The liberal, progressive views, however, prevailed, manifested, for example, in the evolution-creationism debate, which had been less vocal since the actions of the 1967 Tennessee legislature and the 1968 Supreme Court. In 1987, however, the issue once again reached the Court in the case of Edwards v. Aguillard, in which the Court in a 7-to-2 vote found unconstitutional a Louisiana law which required creationism to be taught alongside evolution in public schools. Though the law did not mention God or the Bible, the clear intention was to include creationism as a science equal to the theory of evolution. At the time, this ruling seemed like the final defeat for creationism and the fundamentalist push to teach the idea in the schools.
Expressing this general sentiment in society was the production of NBC-TV's second take on Inherit the Wind in March 1988, starring Jason Robards as Drummond and Kirk Douglas as Bryan. This Inherit, however, lacked the cultural impact of the other versions. The broadcast gained the attention of few critics and journalists and passed through the culture fairly unnoticed. As the only available review suggests, Inherit was discounted as "liberal melodrama" without any parallel to contemporary society. This version of Inherit, therefore, although it came on the fringe of the fundamentalist upsurge, reveals little about the modernist-fundamentalist conflict at the time.
In November of 1995, Vanderbilt University hosted the symposium "Religion and Public Life: 70 Years After the Scopes Trial.": As scholar after scholar spoke, the idea emerged that " society has not come very far from the issues raised at the Scopes trial: the place of evolution and creationism in the classroom, the lines between church and state; the professional responsibility of educators and the democratic rights of parents and citizens in devising curriculums, and much more" (31). Each of these issues lies at the heart of the modernist-fundamentalist conflict as each concerns the power to regulate society and guide the future generations. Scientists for years had avoided tangling themselves up in this conflict for, by their very nature, the issues involved were contentious and volatile. But with the rise of fundamentalism, the debate returned to the public forum. This "battle between rural piety and city cynicism", which Dayton staged in 1925, may not be all that removed from the present (32). During only the first few months of this year, the creationism-evolution debate reached a height unforeseen since the 1967 retraction of Tennessee's anti-evolution law. Unlike 1987, with the single case from Louisiana, 1996 has seen a sweeping cultural need to revive this debate and its artistic manifestation in Inherit the Wind.
It's been a recurring dream over forty years that I'm standing backstage to go on again in Inherit the Wind. I've had the dream for years (34).Randall's persistence and his enthusiasm for the show succeeded in drawing two great stars to his stage, and George C. Scott joined the cast as Drummond, complimenting Charles Durning's portrayal of Brady. Although both actors seem tired as they labor across the stage (Scott, in fact, missed a number of performances because of illness), their presence is imposing, nonetheless. As the two joust back and forth, the audience cannot help but feel the tensions between these two formidable cultural forces.
These cultural forces surrounding the current staging of the Inherit have surfaced as two strains. One is the religious right's rhetoric of anti-evolution; the other is the recent debate in the Tennessee legislature, once again, about the teaching of creationism. Speaking out most vocally for the religious right is Buchanan. Buchanan has stated: "I think [parents] have a right to insist that Godless evolution not be taught to their children or their children not be indoctrinated in it "(38). The vehemence of Buchanan's speech reveals that behind this creationism-evolution debate, in addition to the idea of who will control, is the belief that the other side of the conflict is not only socially wrong but morally wrong. This applies precisely to the orthodox-progressive conflict which Hunter discusses. For characterizing the orthodox position is the fervent faith in the rightness of their beliefs. To them, there is only one truth, but to the progressives, there may be many - thus, the vast world of difference between the two groups.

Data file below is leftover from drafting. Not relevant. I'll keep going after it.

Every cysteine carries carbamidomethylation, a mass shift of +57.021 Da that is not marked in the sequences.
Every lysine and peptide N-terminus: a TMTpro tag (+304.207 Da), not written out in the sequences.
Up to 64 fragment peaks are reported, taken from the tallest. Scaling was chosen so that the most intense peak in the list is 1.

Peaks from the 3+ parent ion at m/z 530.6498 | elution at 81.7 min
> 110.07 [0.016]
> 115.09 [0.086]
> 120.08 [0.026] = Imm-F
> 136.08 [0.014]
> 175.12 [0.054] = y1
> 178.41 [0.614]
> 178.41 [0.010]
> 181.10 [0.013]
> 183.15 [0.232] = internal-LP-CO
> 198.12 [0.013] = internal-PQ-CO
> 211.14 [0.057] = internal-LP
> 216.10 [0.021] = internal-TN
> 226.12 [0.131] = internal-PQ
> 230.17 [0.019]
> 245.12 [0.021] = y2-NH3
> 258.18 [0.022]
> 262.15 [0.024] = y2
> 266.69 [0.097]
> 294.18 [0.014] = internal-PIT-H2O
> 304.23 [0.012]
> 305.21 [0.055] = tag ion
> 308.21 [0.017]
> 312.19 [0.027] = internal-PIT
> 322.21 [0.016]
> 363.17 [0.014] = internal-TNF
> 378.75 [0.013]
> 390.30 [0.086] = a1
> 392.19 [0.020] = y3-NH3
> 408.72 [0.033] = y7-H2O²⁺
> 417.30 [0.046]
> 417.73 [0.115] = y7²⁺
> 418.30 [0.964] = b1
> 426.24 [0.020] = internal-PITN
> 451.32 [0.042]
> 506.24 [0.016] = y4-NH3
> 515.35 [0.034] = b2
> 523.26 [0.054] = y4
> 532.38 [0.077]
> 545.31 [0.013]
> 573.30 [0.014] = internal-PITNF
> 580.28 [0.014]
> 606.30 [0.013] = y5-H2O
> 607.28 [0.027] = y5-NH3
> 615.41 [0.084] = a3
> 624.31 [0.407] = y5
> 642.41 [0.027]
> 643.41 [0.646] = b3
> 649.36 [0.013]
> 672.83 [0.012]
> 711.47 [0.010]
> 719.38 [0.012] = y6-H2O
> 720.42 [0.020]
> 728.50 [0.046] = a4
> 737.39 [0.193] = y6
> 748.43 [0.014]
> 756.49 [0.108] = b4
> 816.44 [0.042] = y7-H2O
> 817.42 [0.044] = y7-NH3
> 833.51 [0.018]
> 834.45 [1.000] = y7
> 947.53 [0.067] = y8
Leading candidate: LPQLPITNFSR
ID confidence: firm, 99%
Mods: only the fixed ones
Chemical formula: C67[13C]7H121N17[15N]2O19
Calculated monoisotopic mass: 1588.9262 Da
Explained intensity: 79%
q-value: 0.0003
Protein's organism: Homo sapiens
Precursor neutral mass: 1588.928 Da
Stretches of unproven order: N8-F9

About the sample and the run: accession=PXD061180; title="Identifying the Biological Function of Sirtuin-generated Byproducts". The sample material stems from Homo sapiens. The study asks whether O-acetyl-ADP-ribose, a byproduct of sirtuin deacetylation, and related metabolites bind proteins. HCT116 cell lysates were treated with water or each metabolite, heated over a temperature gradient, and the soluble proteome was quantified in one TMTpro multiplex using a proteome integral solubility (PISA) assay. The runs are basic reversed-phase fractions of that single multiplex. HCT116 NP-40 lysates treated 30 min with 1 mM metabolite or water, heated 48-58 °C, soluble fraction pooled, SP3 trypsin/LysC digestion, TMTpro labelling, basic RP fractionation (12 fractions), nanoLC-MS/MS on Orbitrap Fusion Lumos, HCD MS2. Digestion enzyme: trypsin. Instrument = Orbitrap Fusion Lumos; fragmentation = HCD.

Across the country, these two opposing belief systems are clashing not only in the public forum, but in the legislature's of numerous states. In Georgia, this year, the school district of Hall County has adopted a policy requiring that the teaching of evolution include discussion of creationism. Alabama is planning to insert a disclaimer in biology textbooks statewide reading: "No one was present when life first appeared on earth. Therefore, any statement about life's origins should be considered as theory, not fact "(39). Tennessee, therefore, is just one of many Southern state adopting such policies approving of creationism. Just last month, March 1996, the Tennessee Senate considered a new "Monkey Bill", which would allow school boards to dismiss teachers who teach evolution as fact. And in February, the Tennessee legislature passed a bill urging homes, businesses places of worship and schools to post and observe the Ten Commandments, also rejecting an amendment to the proposed law that would exempt Hindu, Muslim and Buddhist houses of worship from complying. The evolution bill eventually failed in the Tennessee Senate by a 20-to-13 vote on March 28 of this year. But the very consideration of a law such as this suggests that, as the country, we are much closer to the past than we often realize.